Low performance and high CPU usage

I’m trying to use CUDA and OpenGL to write a viewer for large (say 12k x 12k) images. I’m storing the images in video memory as an array of 16-bit indices and a palette of 32-bit RGB values. I’m then displaying (part of) this image in a display window with pan and zoom controls. I do this by processing the data into an OpenGL PBO which I then copy into an OpenGL texture and use to draw a quad into the backbuffer of my window.

I have a couple of problems. Firstly, it doesn’t seem to be very fast. For a 1600x1200 window the whole process takes around 30ms on a GeForce 8600GT. Secondly, it seems to be using 100% of the host CPU. Can anyone help?

My kernel looks like this:

__global__ void render_kernel(unsigned int *pDst, int nWindowSizeX, int nWindowSizeY, float fPanX, float fPanY, float fZoom)


   int ix = blockDim.x * blockIdx.x + threadIdx.x;

   int iy = blockDim.y * blockIdx.y + threadIdx.y;

  if(ix < nWindowSizeX && iy < nWindowSizeY)


      float x = ((float)ix + fPanX + 0.5f) / fZoom;

      float y = ((float)iy + fPanY + 0.5f) / fZoom;


      float x0 = floorf(x - 0.5f) + 0.5f;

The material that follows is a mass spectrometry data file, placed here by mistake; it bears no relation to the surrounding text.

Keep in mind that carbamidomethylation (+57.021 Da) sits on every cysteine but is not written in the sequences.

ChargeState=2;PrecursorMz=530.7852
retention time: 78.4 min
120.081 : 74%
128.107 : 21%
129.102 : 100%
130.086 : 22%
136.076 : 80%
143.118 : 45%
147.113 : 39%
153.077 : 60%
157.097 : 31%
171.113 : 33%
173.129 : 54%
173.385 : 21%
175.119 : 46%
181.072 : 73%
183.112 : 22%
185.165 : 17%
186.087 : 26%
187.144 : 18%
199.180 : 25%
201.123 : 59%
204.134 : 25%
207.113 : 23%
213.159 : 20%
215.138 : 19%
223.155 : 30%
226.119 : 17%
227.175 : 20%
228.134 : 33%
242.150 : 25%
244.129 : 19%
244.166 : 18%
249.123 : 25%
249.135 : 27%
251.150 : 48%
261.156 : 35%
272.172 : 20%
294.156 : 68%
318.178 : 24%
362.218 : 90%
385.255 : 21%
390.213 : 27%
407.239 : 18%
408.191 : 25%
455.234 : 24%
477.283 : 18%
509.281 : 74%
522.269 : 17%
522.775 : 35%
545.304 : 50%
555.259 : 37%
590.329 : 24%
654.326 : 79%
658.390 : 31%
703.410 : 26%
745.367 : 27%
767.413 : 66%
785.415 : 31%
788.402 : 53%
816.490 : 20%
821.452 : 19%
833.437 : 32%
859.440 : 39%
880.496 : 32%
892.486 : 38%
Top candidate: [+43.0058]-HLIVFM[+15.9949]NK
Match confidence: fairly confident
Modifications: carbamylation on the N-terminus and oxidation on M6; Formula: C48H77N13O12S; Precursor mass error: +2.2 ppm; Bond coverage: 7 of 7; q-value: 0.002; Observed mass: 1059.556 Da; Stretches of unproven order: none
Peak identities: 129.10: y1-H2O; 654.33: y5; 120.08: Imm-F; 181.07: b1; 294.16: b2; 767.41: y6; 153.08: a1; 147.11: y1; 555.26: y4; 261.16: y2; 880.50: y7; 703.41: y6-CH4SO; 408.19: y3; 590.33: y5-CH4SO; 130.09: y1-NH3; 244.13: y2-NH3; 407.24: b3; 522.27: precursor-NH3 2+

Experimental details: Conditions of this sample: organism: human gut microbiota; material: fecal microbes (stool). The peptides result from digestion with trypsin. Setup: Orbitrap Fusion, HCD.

float y0 = floorf(y - 0.5f) + 0.5f;

      float x1 = x0 + 1.0f;

      float y1 = y0 + 1.0f;


      unsigned short lx0y0 = tex2D(texImage, x0, y0).x;

      unsigned short lx1y0 = tex2D(texImage, x1, y0).x;

      unsigned short lx0y1 = tex2D(texImage, x0, y1).x;

      unsigned short lx1y1 = tex2D(texImage, x1, y1).x;


     uchar4 rgbx0y0 = tex1Dfetch(texImageLUT, lx0y0);

      uchar4 rgbx1y0 = tex1Dfetch(texImageLUT, lx1y0);

      uchar4 rgbx0y1 = tex1Dfetch(texImageLUT, lx0y1);

      uchar4 rgbx1y1 = tex1Dfetch(texImageLUT, lx1y1);


     float wx1 = x - x0;

      float wx0 = 1.0f - wx1;

      float wy1 = y - y0;

      float wy0 = 1.0f - wy1;

     unsigned char b = (rgbx0y0.x * wx0 + rgbx1y0.x * wx1) * wy0 + (rgbx0y1.x * wx0 + rgbx1y1.x * wx1) * wy1;

      unsigned char g = (rgbx0y0.y * wx0 + rgbx1y0.y * wx1) * wy0 + (rgbx0y1.y * wx0 + rgbx1y1.y * wx1) * wy1;

      unsigned char r = (rgbx0y0.z * wx0 + rgbx1y0.z * wx1) * wy0 + (rgbx0y1.z * wx0 + rgbx1y1.z * wx1) * wy1;


      pDst[nWindowSizeX * (nWindowSizeY - iy - 1) + ix] = (b << 16) + (g << 8) + r;